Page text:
October 8, 2010 / 4:09 PM / 7 years ago

UPDATE 1-Novo says Victoza not to blame for 2 Japan deaths

* Novo Nordisk says 2 patients on Victoza died in Japan

* Says deaths due to inappropriate stopping of insulin

* Says fatalities not related to Victoza

* Shares little changed

(Adds details, quotes, share price)

COPENHAGEN, Oct 8 (Reuters) - Danish drugmaker Novo Nordisk (NOVOb.CO) said two patients in Japan who were being treated with its Victoza type-2 diabetes drug died from the discontinuation of their insulin treatment and not by Victoza.

Novo Nordisk’s chief science officer said on Friday the patients, who had type 1 diabetes and required insulin, died from a condition called ketoacidosis, in which sugar in the body is burnt into acid, which can induce a coma in patients who go off insulin suddenly.

“These unfortunate fatalities are not related to Victoza,” Novo Nordisk Chief Mads Krogsgaard Thomsen told Reuters. “Because insulin was inappropriately discontinued, they developed ketoacidosis and died from it,” he said.

“Both (patients) were insulin-dependent, both had been receiving insulin treatment for a long time, and for some reason the treating Japanese physicians completely discontinued insulin treatment and gave them a low dose of Victoza instead,” he said.

Victoza is not approved as a substitute for insulin. It and rival GLP-1 drugs stimulate cells to release natural insulin in the body when blood sugar levels are high and are used to treat patients that can control their blood sugar levels without insulin injections. Rivals include Eli Lilly’s (LLY.N) Byetta.

“Victoza is for type 2 diabetes patients who are not dependent on insulin, and that is reflected in the label,” Thomsen said.

Shares in Novo Nordisk, the world's biggest insulin producer, were little affected, closing down 0.2 percent at 537 crowns and holding up better than a 0.7 percent drop in the Copenhagen bourse blue chip index .OMXC20.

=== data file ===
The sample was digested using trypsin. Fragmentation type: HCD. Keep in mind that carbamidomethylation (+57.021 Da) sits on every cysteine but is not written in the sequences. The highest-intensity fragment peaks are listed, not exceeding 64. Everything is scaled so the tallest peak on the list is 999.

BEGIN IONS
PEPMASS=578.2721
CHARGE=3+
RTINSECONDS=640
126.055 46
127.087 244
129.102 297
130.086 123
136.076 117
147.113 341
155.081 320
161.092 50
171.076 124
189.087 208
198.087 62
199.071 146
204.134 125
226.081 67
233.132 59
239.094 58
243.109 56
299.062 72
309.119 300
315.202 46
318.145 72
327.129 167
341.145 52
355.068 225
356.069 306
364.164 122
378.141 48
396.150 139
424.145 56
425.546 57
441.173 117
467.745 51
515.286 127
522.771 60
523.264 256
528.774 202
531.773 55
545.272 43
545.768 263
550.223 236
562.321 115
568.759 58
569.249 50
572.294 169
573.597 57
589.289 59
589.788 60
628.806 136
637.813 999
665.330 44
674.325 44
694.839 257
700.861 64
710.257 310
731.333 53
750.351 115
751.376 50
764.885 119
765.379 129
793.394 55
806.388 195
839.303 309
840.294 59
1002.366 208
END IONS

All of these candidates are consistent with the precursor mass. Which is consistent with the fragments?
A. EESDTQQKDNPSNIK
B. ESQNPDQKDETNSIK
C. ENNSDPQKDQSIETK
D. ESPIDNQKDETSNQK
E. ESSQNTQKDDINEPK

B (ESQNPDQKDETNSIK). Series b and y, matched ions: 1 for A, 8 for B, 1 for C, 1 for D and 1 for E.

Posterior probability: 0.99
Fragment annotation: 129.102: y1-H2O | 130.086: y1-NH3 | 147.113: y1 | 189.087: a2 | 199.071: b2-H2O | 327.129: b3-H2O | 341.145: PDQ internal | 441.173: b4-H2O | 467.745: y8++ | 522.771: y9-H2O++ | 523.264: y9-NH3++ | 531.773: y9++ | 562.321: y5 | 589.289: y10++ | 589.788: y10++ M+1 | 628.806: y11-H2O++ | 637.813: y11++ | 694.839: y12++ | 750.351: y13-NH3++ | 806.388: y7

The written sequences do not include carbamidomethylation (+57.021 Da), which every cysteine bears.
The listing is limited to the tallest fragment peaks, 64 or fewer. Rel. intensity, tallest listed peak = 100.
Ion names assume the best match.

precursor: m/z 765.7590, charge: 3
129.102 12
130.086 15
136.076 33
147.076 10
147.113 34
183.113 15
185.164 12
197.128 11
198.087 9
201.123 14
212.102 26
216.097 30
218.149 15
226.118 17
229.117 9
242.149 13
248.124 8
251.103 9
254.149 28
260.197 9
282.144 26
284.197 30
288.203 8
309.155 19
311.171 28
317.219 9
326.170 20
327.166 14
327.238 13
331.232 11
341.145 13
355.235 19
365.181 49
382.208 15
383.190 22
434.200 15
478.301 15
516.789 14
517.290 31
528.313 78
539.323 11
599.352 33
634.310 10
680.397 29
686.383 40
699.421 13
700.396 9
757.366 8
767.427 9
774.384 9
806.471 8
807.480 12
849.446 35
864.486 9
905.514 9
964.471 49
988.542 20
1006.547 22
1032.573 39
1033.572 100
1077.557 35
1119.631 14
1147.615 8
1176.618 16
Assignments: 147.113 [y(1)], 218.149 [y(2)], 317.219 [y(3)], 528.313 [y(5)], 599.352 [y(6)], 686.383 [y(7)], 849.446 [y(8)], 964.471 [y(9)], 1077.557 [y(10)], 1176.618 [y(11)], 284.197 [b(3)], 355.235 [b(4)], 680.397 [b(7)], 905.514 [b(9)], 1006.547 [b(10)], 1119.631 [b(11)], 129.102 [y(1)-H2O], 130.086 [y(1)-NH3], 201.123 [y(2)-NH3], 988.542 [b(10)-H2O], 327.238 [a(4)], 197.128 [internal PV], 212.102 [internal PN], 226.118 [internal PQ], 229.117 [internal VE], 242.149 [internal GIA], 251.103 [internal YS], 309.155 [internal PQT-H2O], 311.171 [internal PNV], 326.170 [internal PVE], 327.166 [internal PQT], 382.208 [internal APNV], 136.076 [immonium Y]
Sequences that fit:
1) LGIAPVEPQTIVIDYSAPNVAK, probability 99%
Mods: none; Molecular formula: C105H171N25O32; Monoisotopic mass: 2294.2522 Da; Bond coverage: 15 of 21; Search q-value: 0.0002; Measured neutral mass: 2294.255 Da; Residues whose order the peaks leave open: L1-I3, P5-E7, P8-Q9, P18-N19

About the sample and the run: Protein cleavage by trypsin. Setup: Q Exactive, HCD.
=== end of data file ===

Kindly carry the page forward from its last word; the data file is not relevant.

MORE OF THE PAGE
Novo began rolling out Victoza, which it hopes will become a blockbuster with sales of more than $1 billion -- in Europe last year, in the all-important U.S. market in February, and recently in Japan and Canada.

    Thomsen said that Novo Nordisk is working on getting approval for use of Victoza in combination with insulin.

    “But that is a different story from patients who have been using insulin for long and then having insulin discontinued,” he said.

    He said that Novo Nordisk reported the deaths to Japanese medical regulators as required.

    Thomsen said he expected Japanese regulators would explain to physicians Victoza was not a substitute for insulin in insulin-dependent patients and was not approved for treatment of patients with type-1 diabetes. Type 1 diabetes is fatal unless treated with insulin.

    “Our view is that the Japanese authorities will ... ensure that this does not happen again by making sure that it is not used in insulin-dependent patients,” he said. (Reporting by John Acher; Editing by Karen Foster)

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